I was not sure if any of my ideas would have potential from a digital humanities perspective, but by reaching out, I was relieved to learn that they all did. After receiving feedback on my ideas, I was able to limit my choices down to two. One idea would incorporate cataloging and organizing the film print-block collection, and then possibly investigating the potential for interoperability with other collections, or building a narrative exhibit through genre, representation, a map, and/or timeline. My second option was mapping a historical comparison of a couple of bombed villages during the Vietnam war to their current economical standing to similar areas that were not bombed. And for this idea, I knew that a potential issue would be the time involvement factor and locating the economic data, and then creating a timeline of what I could work on each week and set goals after all the research.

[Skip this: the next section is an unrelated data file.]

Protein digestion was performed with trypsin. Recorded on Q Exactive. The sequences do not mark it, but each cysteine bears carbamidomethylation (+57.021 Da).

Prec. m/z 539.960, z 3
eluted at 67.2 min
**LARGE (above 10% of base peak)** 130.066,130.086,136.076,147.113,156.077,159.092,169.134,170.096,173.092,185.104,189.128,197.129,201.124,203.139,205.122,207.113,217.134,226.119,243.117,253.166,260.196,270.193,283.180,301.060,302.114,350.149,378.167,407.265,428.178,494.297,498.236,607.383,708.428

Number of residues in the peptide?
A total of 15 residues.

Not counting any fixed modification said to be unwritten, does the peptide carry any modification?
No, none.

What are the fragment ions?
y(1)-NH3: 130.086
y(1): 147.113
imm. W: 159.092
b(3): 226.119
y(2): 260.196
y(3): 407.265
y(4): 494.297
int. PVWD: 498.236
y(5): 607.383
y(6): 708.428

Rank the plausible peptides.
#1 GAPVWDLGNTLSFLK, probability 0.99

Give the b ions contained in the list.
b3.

From this point, what helped me decide on my ultimate choice was a recommendation that I got from my advisor and mentor. Both my mentor and advisor suggested that I think about how my Capstone experience could help me build skills and methodologies that I would want to develop and learn. Due to the fact that I am interested in archives and special collections or working in other gallery settings, such as museums or art libraries, I researched archival jobs to see some of the required job responsibilities in hopes to be able to design an experience that could enhance my resume. The job applications I researched into had aspects dealing with digitization require digital asset management, system management, processing, and preserving and accessing archival materials, as well as providing guidance in electronic records disposition and digital workflows. The job ad stated that an applicant should embrace digital editing tools, such as photoshop. There were other applicable job responsibilities that I was considering, which include tracking and managing master, service, derivative, exhibition versions of collections’ images, and digital documentation of collections, as well as arranging, describing, and establishing file-naming standards, and creating metadata.